03/22/2013, 00.00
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Christians and Buddhists un favour of UN resolution on Sri Lanka war crimes

by Melani Manel Perera
The United Nation Human Rights Council calls on Sri Lankan authorities to help war victims and conduct "independent and credible" investigations. The government rejects the accusations, ordinary citizens complain that the government is investing money earmarked for refugee housing in tourist projects instead.

Colombo (AsiaNews) - Civil society groups have welcomed a United Nations resolution on war crimes committed during Sri Lanka's civil war adopted yesterday in Geneva. It illustrates the government's weak position and highlights its failures vis-à-vis Tamil civil war victims.

Presented by the United States at the United Nation Human Rights Council, the resolution passed with 25 votes in favour, including India's, 13 against and 8 abstentions. Sri Lanka rejected the measure, accusing foreign nations of voting against it to please Tamils.

The new resolution follows one already adopted in 2012 that called on the Rajapaksa administration to conduct "independent and credible" investigations against war crimes committed by its armed forces and to implement the recommendations issued by the Lessons Learnt and Reconciliation Commission (LLRC) instituted by President Mahinda Rajapaksa to investigate the last phase of the war.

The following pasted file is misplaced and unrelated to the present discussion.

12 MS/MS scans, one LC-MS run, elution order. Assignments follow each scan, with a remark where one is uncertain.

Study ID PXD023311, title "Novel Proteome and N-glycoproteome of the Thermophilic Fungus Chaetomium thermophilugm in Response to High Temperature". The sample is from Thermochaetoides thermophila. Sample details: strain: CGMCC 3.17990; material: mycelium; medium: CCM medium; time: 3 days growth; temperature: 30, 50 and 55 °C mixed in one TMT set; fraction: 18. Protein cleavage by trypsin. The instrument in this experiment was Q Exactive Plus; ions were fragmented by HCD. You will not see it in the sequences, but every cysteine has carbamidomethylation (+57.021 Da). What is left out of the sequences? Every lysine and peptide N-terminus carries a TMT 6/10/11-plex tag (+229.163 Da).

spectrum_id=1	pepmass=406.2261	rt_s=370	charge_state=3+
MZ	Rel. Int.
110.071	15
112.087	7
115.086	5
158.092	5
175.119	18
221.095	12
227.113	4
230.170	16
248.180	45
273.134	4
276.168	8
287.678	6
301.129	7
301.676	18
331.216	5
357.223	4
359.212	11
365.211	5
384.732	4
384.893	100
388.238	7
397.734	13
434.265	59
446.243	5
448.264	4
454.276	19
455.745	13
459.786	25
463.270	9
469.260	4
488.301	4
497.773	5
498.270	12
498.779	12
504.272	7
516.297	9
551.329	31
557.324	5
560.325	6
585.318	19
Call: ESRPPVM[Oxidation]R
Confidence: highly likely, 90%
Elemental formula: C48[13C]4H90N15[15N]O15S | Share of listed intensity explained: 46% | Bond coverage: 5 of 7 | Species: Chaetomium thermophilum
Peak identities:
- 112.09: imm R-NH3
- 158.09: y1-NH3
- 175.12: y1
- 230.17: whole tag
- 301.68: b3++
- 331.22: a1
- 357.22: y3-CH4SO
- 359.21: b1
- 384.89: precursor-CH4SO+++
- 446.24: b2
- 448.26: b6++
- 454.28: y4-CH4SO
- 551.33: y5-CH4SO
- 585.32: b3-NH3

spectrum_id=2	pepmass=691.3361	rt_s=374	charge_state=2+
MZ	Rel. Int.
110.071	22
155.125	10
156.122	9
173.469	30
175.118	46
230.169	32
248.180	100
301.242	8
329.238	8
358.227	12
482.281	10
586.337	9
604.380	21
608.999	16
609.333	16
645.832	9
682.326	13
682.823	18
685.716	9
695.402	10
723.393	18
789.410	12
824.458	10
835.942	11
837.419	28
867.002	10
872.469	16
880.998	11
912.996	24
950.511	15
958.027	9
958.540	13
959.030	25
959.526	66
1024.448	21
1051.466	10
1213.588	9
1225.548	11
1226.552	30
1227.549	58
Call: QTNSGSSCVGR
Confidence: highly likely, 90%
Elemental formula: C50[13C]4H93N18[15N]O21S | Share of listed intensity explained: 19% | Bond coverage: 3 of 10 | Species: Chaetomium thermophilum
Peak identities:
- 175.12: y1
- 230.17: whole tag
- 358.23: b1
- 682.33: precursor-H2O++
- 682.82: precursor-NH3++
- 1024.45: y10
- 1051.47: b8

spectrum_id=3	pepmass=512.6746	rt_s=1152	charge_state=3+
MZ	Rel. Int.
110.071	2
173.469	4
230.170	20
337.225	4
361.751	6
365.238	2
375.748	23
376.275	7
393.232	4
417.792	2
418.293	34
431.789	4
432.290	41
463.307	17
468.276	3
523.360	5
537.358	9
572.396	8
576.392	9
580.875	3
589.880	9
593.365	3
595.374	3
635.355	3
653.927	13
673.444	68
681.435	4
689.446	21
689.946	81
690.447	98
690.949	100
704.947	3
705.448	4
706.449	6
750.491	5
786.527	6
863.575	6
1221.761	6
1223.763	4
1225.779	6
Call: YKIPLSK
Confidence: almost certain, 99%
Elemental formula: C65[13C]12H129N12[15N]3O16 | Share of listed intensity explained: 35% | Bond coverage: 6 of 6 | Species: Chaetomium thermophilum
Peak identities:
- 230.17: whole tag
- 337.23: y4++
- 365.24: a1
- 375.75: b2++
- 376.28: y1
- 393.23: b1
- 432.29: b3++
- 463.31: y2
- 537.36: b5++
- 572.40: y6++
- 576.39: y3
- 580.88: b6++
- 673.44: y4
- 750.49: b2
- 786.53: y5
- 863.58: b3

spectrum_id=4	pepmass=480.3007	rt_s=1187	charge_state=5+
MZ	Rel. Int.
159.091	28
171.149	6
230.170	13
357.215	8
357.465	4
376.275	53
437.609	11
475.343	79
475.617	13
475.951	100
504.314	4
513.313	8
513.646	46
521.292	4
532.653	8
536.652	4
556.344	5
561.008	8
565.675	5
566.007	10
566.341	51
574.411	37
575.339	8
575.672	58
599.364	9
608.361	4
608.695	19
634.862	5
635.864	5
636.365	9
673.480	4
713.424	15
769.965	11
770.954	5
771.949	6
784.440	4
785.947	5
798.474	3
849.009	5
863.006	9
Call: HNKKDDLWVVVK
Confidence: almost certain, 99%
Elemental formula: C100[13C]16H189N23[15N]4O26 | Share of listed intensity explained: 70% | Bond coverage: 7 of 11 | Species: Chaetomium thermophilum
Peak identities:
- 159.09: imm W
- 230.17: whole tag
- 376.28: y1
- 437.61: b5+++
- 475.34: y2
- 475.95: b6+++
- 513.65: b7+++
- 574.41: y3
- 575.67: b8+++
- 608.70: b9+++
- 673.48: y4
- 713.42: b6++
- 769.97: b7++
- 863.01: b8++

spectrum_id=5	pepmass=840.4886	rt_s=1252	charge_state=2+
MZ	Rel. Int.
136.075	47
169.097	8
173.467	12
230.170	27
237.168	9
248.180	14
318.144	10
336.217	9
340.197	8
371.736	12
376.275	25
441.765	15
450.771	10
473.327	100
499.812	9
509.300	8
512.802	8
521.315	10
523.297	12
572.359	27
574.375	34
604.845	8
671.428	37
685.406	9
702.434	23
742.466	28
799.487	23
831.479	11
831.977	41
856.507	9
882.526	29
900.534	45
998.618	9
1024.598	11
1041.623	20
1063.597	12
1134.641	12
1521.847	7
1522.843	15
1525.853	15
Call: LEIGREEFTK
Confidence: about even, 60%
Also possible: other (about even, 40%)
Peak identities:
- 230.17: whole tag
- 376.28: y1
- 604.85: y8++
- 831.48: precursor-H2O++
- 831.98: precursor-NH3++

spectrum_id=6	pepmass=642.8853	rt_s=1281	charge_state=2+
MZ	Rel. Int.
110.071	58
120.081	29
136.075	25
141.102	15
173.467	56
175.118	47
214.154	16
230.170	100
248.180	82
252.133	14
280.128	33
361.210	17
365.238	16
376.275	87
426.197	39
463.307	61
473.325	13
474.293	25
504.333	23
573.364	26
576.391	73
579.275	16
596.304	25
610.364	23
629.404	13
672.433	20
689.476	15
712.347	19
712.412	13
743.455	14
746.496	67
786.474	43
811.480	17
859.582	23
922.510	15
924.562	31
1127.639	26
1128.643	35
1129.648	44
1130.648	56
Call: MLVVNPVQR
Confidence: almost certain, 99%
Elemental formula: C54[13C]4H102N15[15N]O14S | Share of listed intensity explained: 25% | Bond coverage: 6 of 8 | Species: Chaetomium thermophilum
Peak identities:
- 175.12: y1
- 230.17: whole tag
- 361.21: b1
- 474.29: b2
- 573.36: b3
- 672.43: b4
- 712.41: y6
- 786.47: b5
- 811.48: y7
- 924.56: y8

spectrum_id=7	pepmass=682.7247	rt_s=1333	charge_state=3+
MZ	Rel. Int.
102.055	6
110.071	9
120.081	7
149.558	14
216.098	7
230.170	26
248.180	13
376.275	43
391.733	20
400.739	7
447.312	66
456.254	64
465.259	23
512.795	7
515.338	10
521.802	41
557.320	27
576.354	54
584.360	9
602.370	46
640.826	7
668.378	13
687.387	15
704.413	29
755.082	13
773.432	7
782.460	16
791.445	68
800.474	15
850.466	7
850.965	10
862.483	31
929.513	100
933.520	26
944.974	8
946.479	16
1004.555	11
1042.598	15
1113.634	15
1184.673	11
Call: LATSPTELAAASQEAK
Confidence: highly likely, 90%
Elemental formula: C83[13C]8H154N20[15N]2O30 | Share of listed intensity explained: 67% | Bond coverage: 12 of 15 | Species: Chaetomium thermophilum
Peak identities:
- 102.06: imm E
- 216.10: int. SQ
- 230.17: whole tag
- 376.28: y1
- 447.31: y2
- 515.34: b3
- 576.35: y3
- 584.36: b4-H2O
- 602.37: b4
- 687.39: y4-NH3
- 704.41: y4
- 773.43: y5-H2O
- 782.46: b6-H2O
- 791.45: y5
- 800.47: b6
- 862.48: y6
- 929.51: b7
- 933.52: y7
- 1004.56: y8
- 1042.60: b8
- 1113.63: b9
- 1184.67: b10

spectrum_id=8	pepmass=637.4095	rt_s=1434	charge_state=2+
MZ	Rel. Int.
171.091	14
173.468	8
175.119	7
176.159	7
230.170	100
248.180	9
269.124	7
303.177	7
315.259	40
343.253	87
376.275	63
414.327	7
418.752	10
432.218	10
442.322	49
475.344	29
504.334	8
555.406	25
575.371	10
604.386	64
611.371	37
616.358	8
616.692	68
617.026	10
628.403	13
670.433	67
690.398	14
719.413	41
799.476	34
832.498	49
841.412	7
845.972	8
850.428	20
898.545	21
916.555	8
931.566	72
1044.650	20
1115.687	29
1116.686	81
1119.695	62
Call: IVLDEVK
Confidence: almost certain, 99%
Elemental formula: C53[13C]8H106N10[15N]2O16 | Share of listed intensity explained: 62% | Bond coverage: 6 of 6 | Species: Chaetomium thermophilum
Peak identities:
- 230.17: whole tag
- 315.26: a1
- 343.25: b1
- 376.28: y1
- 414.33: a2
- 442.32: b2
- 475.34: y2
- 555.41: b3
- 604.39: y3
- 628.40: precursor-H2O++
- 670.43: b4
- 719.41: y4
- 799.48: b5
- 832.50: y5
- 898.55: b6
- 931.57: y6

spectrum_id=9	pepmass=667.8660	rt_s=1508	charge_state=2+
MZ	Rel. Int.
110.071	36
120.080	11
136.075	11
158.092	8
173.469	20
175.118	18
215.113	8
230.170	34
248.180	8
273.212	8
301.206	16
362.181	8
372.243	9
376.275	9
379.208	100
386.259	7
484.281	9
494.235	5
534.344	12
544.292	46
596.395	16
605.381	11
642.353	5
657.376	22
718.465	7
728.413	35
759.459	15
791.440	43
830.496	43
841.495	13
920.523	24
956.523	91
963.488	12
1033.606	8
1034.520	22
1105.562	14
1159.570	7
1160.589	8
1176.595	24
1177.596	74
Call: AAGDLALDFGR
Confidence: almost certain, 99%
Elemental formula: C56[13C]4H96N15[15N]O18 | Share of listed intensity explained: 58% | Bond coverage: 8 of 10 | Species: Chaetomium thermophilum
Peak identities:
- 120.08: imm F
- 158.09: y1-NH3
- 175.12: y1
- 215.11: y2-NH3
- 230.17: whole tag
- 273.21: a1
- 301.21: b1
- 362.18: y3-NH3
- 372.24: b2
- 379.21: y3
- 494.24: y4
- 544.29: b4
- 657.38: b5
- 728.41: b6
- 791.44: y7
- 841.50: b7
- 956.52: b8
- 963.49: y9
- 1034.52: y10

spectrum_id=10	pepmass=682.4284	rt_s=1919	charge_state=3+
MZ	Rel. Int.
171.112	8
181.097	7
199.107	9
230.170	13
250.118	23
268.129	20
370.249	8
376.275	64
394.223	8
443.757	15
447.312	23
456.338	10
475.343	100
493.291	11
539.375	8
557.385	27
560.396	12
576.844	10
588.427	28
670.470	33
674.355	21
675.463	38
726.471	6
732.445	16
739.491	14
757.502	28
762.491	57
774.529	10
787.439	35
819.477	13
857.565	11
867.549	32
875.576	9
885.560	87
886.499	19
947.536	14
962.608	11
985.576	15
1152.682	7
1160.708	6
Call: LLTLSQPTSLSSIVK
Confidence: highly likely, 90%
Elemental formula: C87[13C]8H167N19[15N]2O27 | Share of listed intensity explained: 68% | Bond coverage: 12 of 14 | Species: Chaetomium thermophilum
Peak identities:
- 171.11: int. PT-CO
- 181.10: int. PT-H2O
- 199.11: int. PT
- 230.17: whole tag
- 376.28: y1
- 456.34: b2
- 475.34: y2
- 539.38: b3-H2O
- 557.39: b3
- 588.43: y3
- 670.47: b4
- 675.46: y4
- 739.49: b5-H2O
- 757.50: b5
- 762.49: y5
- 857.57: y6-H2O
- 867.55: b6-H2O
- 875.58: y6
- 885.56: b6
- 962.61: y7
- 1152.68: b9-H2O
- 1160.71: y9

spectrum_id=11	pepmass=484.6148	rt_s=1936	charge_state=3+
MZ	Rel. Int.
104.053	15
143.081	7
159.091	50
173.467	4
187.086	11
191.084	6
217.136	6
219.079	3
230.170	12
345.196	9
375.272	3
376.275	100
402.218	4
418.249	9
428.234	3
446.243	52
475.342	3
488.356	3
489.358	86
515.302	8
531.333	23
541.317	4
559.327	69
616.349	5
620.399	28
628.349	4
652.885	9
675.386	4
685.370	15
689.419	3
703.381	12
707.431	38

Colombo has rejected the accusation, saying that it is already implementing projects in favour of war victims, mostly Tamils. However, some Sri Lankans have told AsiaNews that the government "spends money on meetings, conferences and press briefings" that are "entirely useless, and take funds away from the process of reintegration of internally displaced people." In fact, "hundreds of Tamil families are still living in serious difficulties."

"The government's main priority is to defend its own interests, on land and at sea, but not the fundamental rights of Tamils," said Nihal Premachandra, a Buddhist shop owners in Kandy District (Central Province).

A Catholic in Panadura agrees. "The government is giving priority to the development of the tourist industry. If you travel north, you can see construction on road, bridges, railways and buildings, but nothing to help victims. Human beings and their dignity should take precedence." Northern Sri Lanka has a Tamil majority and was most affected by the civil war.

"A majority of the population does not even know about the special war crime commission," a local source, anonymous for security reason, told AsiaNews. The LLRC report is available only online and in Tamil and English. "Most people do not use the Internet or speak only Sinhala. The government is mocking its own citizens."

Some 73.8 per cent of Sri Lanka's 21.6 million people are Sinhalese. Tamils represent 8.5 per cent. Sinhala and Tamil are official languages and are spoken by 74 and 18 per cent of the population respectively.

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